I’m migrating this discussion from my Facebook page to the blog, because I think it poses an important pedagogical question: can we learn history in groups?
I gave my undergraduate students course evaluations last week. Their responses reveal that they really like my class in general—they enjoy my lecture style, and the way I lead large group discussions. But their one big complaint (other than that I assign too much reading, which is a complaint my American students typically make as well) is that they want to do more group work. Danes work more by consensus and this apparently carries over into their classroom expectations. One student even wrote: “More group work would be nice—we are Danes, after all!” In contrast, I never liked working in groups as student, and I don’t particularly like assigning group work as a teacher.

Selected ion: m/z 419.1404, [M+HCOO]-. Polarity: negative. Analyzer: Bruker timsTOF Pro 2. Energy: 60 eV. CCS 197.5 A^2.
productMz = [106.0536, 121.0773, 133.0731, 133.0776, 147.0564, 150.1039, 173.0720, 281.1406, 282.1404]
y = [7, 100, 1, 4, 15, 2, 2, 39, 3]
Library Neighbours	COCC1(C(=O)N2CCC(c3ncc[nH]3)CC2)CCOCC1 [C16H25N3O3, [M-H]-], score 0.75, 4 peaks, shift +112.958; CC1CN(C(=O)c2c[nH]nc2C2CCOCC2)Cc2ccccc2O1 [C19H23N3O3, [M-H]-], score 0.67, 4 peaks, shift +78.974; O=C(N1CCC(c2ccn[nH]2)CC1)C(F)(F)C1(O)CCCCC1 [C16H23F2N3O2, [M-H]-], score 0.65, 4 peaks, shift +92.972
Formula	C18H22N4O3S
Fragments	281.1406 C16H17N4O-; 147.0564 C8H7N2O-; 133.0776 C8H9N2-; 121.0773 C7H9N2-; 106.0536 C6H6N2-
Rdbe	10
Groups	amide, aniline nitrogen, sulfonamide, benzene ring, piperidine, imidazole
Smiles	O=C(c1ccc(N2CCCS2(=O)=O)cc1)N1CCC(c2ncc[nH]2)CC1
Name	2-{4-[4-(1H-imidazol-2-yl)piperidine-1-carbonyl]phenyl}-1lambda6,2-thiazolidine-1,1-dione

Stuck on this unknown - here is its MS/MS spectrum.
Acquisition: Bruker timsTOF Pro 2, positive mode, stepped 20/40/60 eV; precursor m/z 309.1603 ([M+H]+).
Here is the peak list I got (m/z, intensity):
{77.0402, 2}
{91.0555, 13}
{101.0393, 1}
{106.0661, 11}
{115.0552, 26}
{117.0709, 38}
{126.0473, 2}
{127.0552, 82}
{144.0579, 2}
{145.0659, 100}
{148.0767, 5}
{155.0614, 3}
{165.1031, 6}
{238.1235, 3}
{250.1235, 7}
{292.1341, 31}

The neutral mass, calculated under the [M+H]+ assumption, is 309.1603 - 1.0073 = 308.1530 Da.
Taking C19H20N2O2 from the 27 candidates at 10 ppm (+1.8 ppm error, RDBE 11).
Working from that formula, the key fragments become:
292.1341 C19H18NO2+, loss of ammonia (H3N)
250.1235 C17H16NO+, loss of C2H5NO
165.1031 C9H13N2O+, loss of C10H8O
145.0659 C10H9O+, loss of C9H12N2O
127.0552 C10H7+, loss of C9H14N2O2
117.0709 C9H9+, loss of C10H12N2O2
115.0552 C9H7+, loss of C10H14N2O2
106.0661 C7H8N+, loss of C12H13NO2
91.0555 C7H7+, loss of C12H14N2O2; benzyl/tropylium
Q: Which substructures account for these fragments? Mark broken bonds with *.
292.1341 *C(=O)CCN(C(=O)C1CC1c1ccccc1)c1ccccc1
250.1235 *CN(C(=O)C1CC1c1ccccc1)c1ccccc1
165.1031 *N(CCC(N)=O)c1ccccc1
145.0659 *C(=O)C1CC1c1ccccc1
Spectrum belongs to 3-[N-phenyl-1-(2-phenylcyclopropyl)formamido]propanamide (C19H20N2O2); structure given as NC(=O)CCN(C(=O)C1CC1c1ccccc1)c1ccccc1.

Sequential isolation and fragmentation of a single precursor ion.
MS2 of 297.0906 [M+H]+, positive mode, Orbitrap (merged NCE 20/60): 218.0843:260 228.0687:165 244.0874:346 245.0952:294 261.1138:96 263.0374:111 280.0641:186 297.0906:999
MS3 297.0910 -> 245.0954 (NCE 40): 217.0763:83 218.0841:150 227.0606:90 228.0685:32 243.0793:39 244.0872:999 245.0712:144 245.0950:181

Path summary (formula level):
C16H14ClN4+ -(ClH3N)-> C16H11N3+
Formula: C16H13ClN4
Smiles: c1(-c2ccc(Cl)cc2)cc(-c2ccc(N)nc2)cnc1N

This is not to say that I don’t have experience using group work in my classroom. I taught high school for two years, where group work is often expected, and sometimes even fruitful. And in my position at Illinois State University, I regularly teach a teaching methods course for students training to be secondary history and social studies teachers. In that course I sometimes put my students in groups, mostly because I know they will be expected to do the same as teachers, and thus need pedagogical models.
But even with such teaching experience, I don’t particularly like putting students in groups. I think it breeds conformity, which then acts as a barrier to thinking. I realize this probably reflects my biases, as an American perhaps, or more likely as someone who simply learns best in solitude—reading, writing, and thinking. So what say you all?